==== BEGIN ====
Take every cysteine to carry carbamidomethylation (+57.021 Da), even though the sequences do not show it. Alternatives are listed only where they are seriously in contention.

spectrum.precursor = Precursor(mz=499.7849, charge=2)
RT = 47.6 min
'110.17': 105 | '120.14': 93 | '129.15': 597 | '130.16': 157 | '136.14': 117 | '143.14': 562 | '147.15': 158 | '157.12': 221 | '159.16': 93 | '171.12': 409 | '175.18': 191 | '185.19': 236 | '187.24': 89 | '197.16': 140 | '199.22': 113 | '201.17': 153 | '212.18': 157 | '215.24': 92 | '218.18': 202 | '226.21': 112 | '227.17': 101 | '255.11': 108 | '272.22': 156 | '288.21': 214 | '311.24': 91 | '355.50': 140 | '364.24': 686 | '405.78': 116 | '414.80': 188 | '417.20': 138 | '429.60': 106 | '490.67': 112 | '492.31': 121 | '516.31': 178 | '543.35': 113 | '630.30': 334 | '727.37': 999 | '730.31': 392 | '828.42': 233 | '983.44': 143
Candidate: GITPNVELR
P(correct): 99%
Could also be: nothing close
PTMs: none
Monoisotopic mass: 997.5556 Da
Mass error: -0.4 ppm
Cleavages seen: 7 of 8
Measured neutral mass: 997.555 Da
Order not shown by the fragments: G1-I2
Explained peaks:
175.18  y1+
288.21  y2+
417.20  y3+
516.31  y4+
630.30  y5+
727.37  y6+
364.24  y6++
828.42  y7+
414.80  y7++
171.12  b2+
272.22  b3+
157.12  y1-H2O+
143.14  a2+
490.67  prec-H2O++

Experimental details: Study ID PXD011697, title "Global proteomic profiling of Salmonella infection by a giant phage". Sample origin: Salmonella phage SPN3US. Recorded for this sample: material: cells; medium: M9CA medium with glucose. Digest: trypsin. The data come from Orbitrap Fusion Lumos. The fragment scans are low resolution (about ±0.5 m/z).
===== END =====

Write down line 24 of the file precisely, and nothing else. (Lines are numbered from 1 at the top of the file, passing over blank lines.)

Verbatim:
171.12  b2+